The Sandler Rules for Sales Leaders: 49 Timeless Management Principles . . . And How To Apply Them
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POWERFUL TECHNIQUES FOR MAXIMIZING THE POTENTIAL OF SALES TEAMS
Qualities that make for a successful salesperson, such as perseverance and intelligence, don’t necessarily make for a successful sales manager. Lacking a set of guiding principles, many managers lead from the gut, which may yield suboptimal results for individual and team performance.
THE SANDLER RULES FOR SALES LEADERS: 49 Timeless Management Principles . . And How To Apply Them by Sandler CEO and President David Mattson, fills this void by providing a system for hiring, motivating, and coaching sales professionals. Each principle is illustrated with key takeaways for easy reference, and includes individual and group activities to bring the principle to life. The book explains powerful techniques developed by David Sandler, founder of the Sandler Selling System, such as:
- The Sandler Success Triangle: Behavior, Attitude, Technique
- The Sandler Sales Submarine
- Personality Profiling Using The Sandler DISC Model
- Harnessing the Power of Behavior
- The Cookbook Formula of Success
A recurring theme of THE SANDLER RULES FOR SALES LEADERS is the manager’s responsibility to assist team members in attaining their goals, both personally and professionally, what Mattson calls the “servant leadership” approach. The manager must be willing to engage employees on a personal level in order to find out what drives them. He recommends that managers engage each person directly, in a one-on-one conversation, about what the manager can do to help him or her achieve their goals. “The best sales leaders are always checking on what they can do to help the salesperson,” Mattson says. “They know that when all the members of the team have what they need to be successful, they too are successful.”
Often, the source of poor performance can be traced to the employees not having a clear understanding of the behaviors necessary for success, either because the manager hasn’t communicated them or hasn’t identified them in the first place. The solution is a “cookbook,” a recipe of daily activities linked to metrics such as number of prospecting calls made or appointments scheduled. By identifying situations where the salesperson’s activity does not support the income goal, cookbooks enable managers to track behaviors, not just outcomes. Managers will need to implement a good coaching process to get to the bottom of deep-seated beliefs or behavior patterns that don’t support the salesperson’s targets. “A cookbook must be a living document; it needs to be adjusted constantly,” says Mattson. “Once a viable cookbook is established and being followed on a daily basis, you can provide training and coaching to help the members of your team succeed.”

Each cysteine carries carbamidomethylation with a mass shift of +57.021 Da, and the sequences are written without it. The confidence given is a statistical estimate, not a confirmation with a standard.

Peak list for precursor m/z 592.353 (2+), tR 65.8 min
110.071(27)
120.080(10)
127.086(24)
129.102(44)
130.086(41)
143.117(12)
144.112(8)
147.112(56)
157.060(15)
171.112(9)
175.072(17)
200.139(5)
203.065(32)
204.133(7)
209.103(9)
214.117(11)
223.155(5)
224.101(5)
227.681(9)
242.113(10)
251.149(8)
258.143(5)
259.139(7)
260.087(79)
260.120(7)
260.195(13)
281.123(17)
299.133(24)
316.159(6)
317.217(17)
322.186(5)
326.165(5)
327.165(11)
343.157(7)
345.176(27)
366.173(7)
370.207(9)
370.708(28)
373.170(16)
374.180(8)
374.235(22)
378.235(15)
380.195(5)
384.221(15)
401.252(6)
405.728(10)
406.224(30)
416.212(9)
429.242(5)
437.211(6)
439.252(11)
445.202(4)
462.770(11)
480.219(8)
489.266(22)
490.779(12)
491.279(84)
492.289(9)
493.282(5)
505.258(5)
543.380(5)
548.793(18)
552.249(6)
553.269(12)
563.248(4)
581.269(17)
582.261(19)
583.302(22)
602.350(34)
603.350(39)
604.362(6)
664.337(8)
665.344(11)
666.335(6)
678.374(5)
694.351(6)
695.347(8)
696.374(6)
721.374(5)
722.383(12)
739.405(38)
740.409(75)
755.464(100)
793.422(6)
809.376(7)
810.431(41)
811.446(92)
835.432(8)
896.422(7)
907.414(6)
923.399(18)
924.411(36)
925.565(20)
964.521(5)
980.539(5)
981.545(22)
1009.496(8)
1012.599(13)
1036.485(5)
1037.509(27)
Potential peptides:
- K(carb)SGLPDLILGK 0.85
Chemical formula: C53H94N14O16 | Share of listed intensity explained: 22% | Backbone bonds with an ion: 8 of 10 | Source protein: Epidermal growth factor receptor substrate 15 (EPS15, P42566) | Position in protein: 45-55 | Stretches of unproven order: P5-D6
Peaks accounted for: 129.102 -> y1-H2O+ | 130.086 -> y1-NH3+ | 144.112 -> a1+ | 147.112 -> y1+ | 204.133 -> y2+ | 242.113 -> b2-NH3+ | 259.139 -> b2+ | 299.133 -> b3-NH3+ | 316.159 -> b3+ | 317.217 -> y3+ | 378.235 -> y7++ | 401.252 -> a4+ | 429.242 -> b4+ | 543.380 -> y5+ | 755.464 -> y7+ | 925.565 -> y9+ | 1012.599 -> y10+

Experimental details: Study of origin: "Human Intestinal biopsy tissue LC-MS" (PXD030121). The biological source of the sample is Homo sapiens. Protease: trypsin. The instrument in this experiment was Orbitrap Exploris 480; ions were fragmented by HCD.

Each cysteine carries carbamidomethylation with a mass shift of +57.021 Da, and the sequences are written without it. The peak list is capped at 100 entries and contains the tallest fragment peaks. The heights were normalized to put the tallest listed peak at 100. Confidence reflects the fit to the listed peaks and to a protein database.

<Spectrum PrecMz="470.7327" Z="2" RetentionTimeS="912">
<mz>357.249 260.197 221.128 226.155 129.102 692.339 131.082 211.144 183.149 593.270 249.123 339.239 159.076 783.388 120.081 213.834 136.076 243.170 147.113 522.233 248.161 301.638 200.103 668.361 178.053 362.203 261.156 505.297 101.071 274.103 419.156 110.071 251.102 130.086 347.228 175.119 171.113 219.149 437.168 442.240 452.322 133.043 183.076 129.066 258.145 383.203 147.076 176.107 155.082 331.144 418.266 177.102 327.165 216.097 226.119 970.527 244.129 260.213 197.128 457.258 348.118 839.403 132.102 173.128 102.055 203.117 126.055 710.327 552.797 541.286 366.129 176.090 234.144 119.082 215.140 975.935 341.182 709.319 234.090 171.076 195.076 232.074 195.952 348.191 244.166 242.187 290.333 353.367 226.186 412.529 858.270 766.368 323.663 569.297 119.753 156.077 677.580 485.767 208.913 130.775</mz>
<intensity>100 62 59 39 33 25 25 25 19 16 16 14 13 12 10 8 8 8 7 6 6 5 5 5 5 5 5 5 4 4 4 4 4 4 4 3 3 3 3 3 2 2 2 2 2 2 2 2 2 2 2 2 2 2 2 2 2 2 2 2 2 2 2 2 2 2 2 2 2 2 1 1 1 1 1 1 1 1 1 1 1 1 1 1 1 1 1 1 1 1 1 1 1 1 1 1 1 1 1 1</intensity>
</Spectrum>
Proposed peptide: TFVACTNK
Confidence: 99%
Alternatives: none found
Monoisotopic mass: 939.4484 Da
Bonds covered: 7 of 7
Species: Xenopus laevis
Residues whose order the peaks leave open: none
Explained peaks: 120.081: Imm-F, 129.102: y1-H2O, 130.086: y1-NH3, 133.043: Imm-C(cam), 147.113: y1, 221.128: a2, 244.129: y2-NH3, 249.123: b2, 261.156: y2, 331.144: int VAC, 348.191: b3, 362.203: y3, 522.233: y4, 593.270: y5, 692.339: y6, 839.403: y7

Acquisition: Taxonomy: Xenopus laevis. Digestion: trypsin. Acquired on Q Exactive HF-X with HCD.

Creating clarity around change means taking into account the preferred communication style of each team member instead of communicating the way the executive likes to give and receive information. Sandler employs the DISC model of communications, which holds that human beings have one of four primary personality types:
- Dominants (D) Enjoy being in control
- Influencers (I) Like to interact with others
- Steady relators (S) Enjoy stability
- Compliants (C) Logical and detail-oriented
It’s important to be aware of each individual’s preferred form of communication. When communicating with a C-type individual, for example, it’s important to use facts and figures, while when communicating with an I-type individual, it’s important to emphasize excitement and new opportunities to interact with peers.
THE SANDLER RULES FOR SALES LEADERS provides managers with tools (including eight downloadable tools) and techniques to not only improve themselves and their teams as sales professionals, but also to realize their full potential as human beings.